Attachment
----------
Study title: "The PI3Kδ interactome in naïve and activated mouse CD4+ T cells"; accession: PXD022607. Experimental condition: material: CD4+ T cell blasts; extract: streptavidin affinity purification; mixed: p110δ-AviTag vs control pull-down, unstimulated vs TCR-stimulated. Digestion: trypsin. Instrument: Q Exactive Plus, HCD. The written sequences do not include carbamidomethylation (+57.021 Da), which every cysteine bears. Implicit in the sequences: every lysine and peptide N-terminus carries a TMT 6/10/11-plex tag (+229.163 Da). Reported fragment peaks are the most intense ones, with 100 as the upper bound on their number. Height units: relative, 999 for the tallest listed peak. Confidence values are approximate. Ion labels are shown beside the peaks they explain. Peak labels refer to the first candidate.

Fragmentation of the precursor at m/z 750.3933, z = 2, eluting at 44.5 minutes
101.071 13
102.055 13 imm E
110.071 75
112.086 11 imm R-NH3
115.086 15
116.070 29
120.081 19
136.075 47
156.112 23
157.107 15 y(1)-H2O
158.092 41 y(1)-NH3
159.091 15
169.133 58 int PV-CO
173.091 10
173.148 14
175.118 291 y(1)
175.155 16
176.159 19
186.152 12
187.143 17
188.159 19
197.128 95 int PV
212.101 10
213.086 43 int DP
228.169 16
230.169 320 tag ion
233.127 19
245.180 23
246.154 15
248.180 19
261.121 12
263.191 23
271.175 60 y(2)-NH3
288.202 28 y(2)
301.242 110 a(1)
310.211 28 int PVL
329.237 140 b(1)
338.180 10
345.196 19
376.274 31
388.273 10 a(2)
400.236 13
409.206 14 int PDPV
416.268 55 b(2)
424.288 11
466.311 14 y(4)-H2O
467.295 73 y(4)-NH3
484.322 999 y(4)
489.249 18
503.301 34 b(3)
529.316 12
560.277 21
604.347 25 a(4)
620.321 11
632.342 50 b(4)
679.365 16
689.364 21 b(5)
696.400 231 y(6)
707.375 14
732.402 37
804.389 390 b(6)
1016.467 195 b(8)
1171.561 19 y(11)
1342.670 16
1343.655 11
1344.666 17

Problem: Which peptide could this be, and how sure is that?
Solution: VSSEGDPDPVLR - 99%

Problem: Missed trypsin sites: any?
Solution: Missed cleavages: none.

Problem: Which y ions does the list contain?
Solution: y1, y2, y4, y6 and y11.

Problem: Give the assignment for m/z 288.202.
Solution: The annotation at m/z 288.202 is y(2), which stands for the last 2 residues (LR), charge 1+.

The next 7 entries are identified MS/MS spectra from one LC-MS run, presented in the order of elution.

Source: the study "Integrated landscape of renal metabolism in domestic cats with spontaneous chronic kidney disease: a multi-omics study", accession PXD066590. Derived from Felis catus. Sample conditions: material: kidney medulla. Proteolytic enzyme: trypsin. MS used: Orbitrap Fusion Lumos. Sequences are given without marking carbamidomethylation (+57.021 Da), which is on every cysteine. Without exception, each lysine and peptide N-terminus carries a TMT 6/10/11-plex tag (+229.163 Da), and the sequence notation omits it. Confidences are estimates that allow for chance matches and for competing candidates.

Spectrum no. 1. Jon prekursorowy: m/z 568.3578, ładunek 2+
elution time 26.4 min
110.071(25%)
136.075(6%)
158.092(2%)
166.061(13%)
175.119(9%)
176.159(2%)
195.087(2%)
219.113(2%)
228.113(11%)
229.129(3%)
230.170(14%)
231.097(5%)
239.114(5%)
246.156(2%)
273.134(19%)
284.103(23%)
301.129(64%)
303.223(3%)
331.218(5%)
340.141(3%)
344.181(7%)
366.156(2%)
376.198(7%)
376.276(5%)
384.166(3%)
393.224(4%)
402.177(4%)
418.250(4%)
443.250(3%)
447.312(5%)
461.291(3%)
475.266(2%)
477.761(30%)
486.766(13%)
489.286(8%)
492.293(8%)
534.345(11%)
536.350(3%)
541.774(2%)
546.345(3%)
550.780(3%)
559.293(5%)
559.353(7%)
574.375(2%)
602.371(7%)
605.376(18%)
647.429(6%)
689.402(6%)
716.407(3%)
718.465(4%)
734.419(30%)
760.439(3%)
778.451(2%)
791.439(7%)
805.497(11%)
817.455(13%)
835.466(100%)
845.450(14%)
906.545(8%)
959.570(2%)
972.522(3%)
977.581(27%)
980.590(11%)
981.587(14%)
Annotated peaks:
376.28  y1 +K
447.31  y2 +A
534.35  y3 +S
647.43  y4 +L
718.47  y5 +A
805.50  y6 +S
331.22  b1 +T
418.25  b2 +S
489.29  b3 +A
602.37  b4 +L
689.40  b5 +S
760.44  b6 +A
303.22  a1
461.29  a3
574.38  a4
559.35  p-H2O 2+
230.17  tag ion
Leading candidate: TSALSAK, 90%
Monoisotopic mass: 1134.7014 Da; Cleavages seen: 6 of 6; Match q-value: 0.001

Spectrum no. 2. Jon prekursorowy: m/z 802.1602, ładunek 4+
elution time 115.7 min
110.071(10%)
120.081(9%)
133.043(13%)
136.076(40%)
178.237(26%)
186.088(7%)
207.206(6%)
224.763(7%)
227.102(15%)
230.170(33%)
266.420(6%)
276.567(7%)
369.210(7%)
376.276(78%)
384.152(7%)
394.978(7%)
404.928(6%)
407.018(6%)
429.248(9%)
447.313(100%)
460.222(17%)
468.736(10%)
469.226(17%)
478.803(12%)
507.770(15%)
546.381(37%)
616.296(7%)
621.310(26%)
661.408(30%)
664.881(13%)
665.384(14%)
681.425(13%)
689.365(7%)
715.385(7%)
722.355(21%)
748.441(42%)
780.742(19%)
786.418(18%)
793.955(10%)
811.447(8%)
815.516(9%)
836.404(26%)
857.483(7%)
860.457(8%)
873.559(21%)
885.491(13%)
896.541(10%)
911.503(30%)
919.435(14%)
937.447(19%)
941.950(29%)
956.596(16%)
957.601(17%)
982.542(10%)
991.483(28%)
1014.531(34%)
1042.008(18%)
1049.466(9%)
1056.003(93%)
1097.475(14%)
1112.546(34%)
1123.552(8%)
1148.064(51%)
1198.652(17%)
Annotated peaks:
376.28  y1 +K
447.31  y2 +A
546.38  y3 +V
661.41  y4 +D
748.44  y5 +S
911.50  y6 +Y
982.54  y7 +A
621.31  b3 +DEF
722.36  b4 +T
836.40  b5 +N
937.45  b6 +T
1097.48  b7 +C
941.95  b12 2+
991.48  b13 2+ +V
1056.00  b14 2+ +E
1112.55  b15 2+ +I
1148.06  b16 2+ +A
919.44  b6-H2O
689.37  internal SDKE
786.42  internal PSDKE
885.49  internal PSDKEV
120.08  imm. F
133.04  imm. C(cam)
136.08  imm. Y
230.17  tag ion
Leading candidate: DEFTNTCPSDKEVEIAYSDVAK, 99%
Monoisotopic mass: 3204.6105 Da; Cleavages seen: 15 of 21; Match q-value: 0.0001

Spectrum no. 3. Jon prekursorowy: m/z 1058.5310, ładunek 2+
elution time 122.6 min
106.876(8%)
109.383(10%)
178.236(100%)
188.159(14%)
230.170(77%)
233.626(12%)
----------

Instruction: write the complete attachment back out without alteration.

Study title: "The PI3Kδ interactome in naïve and activated mouse CD4+ T cells"; accession: PXD022607. Experimental condition: material: CD4+ T cell blasts; extract: streptavidin affinity purification; mixed: p110δ-AviTag vs control pull-down, unstimulated vs TCR-stimulated. Digestion: trypsin. Instrument: Q Exactive Plus, HCD. The written sequences do not include carbamidomethylation (+57.021 Da), which every cysteine bears. Implicit in the sequences: every lysine and peptide N-terminus carries a TMT 6/10/11-plex tag (+229.163 Da). Reported fragment peaks are the most intense ones, with 100 as the upper bound on their number. Height units: relative, 999 for the tallest listed peak. Confidence values are approximate. Ion labels are shown beside the peaks they explain. Peak labels refer to the first candidate.

Fragmentation of the precursor at m/z 750.3933, z = 2, eluting at 44.5 minutes
101.071 13
102.055 13 imm E
110.071 75
112.086 11 imm R-NH3
115.086 15
116.070 29
120.081 19
136.075 47
156.112 23
157.107 15 y(1)-H2O
158.092 41 y(1)-NH3
159.091 15
169.133 58 int PV-CO
173.091 10
173.148 14
175.118 291 y(1)
175.155 16
176.159 19
186.152 12
187.143 17
188.159 19
197.128 95 int PV
212.101 10
213.086 43 int DP
228.169 16
230.169 320 tag ion
233.127 19
245.180 23
246.154 15
248.180 19
261.121 12
263.191 23
271.175 60 y(2)-NH3
288.202 28 y(2)
301.242 110 a(1)
310.211 28 int PVL
329.237 140 b(1)
338.180 10
345.196 19
376.274 31
388.273 10 a(2)
400.236 13
409.206 14 int PDPV
416.268 55 b(2)
424.288 11
466.311 14 y(4)-H2O
467.295 73 y(4)-NH3
484.322 999 y(4)
489.249 18
503.301 34 b(3)
529.316 12
560.277 21
604.347 25 a(4)
620.321 11
632.342 50 b(4)
679.365 16
689.364 21 b(5)
696.400 231 y(6)
707.375 14
732.402 37
804.389 390 b(6)
1016.467 195 b(8)
1171.561 19 y(11)
1342.670 16
1343.655 11
1344.666 17

Problem: Which peptide could this be, and how sure is that?
Solution: VSSEGDPDPVLR - 99%

Problem: Missed trypsin sites: any?
Solution: Missed cleavages: none.

Problem: Which y ions does the list contain?
Solution: y1, y2, y4, y6 and y11.

Problem: Give the assignment for m/z 288.202.
Solution: The annotation at m/z 288.202 is y(2), which stands for the last 2 residues (LR), charge 1+.

The next 7 entries are identified MS/MS spectra from one LC-MS run, presented in the order of elution.

Source: the study "Integrated landscape of renal metabolism in domestic cats with spontaneous chronic kidney disease: a multi-omics study", accession PXD066590. Derived from Felis catus. Sample conditions: material: kidney medulla. Proteolytic enzyme: trypsin. MS used: Orbitrap Fusion Lumos. Sequences are given without marking carbamidomethylation (+57.021 Da), which is on every cysteine. Without exception, each lysine and peptide N-terminus carries a TMT 6/10/11-plex tag (+229.163 Da), and the sequence notation omits it. Confidences are estimates that allow for chance matches and for competing candidates.

Spectrum no. 1. Jon prekursorowy: m/z 568.3578, ładunek 2+
elution time 26.4 min
110.071(25%)
136.075(6%)
158.092(2%)
166.061(13%)
175.119(9%)
176.159(2%)
195.087(2%)
219.113(2%)
228.113(11%)
229.129(3%)
230.170(14%)
231.097(5%)
239.114(5%)
246.156(2%)
273.134(19%)
284.103(23%)
301.129(64%)
303.223(3%)
331.218(5%)
340.141(3%)
344.181(7%)
366.156(2%)
376.198(7%)
376.276(5%)
384.166(3%)
393.224(4%)
402.177(4%)
418.250(4%)
443.250(3%)
447.312(5%)
461.291(3%)
475.266(2%)
477.761(30%)
486.766(13%)
489.286(8%)
492.293(8%)
534.345(11%)
536.350(3%)
541.774(2%)
546.345(3%)
550.780(3%)
559.293(5%)
559.353(7%)
574.375(2%)
602.371(7%)
605.376(18%)
647.429(6%)
689.402(6%)
716.407(3%)
718.465(4%)
734.419(30%)
760.439(3%)
778.451(2%)
791.439(7%)
805.497(11%)
817.455(13%)
835.466(100%)
845.450(14%)
906.545(8%)
959.570(2%)
972.522(3%)
977.581(27%)
980.590(11%)
981.587(14%)
Annotated peaks:
376.28  y1 +K
447.31  y2 +A
534.35  y3 +S
647.43  y4 +L
718.47  y5 +A
805.50  y6 +S
331.22  b1 +T
418.25  b2 +S
489.29  b3 +A
602.37  b4 +L
689.40  b5 +S
760.44  b6 +A
303.22  a1
461.29  a3
574.38  a4
559.35  p-H2O 2+
230.17  tag ion
Leading candidate: TSALSAK, 90%
Monoisotopic mass: 1134.7014 Da; Cleavages seen: 6 of 6; Match q-value: 0.001

Spectrum no. 2. Jon prekursorowy: m/z 802.1602, ładunek 4+
elution time 115.7 min
110.071(10%)
120.081(9%)
133.043(13%)
136.076(40%)
178.237(26%)
186.088(7%)
207.206(6%)
224.763(7%)
227.102(15%)
230.170(33%)
266.420(6%)
276.567(7%)
369.210(7%)
376.276(78%)
384.152(7%)
394.978(7%)
404.928(6%)
407.018(6%)
429.248(9%)
447.313(100%)
460.222(17%)
468.736(10%)
469.226(17%)
478.803(12%)
507.770(15%)
546.381(37%)
616.296(7%)
621.310(26%)
661.408(30%)
664.881(13%)
665.384(14%)
681.425(13%)
689.365(7%)
715.385(7%)
722.355(21%)
748.441(42%)
780.742(19%)
786.418(18%)
793.955(10%)
811.447(8%)
815.516(9%)
836.404(26%)
857.483(7%)
860.457(8%)
873.559(21%)
885.491(13%)
896.541(10%)
911.503(30%)
919.435(14%)
937.447(19%)
941.950(29%)
956.596(16%)
957.601(17%)
982.542(10%)
991.483(28%)
1014.531(34%)
1042.008(18%)
1049.466(9%)
1056.003(93%)
1097.475(14%)
1112.546(34%)
1123.552(8%)
1148.064(51%)
1198.652(17%)
Annotated peaks:
376.28  y1 +K
447.31  y2 +A
546.38  y3 +V
661.41  y4 +D
748.44  y5 +S
911.50  y6 +Y
982.54  y7 +A
621.31  b3 +DEF
722.36  b4 +T
836.40  b5 +N
937.45  b6 +T
1097.48  b7 +C
941.95  b12 2+
991.48  b13 2+ +V
1056.00  b14 2+ +E
1112.55  b15 2+ +I
1148.06  b16 2+ +A
919.44  b6-H2O
689.37  internal SDKE
786.42  internal PSDKE
885.49  internal PSDKEV
120.08  imm. F
133.04  imm. C(cam)
136.08  imm. Y
230.17  tag ion
Leading candidate: DEFTNTCPSDKEVEIAYSDVAK, 99%
Monoisotopic mass: 3204.6105 Da; Cleavages seen: 15 of 21; Match q-value: 0.0001

Spectrum no. 3. Jon prekursorowy: m/z 1058.5310, ładunek 2+
elution time 122.6 min
106.876(8%)
109.383(10%)
178.236(100%)
188.159(14%)
230.170(77%)
233.626(12%)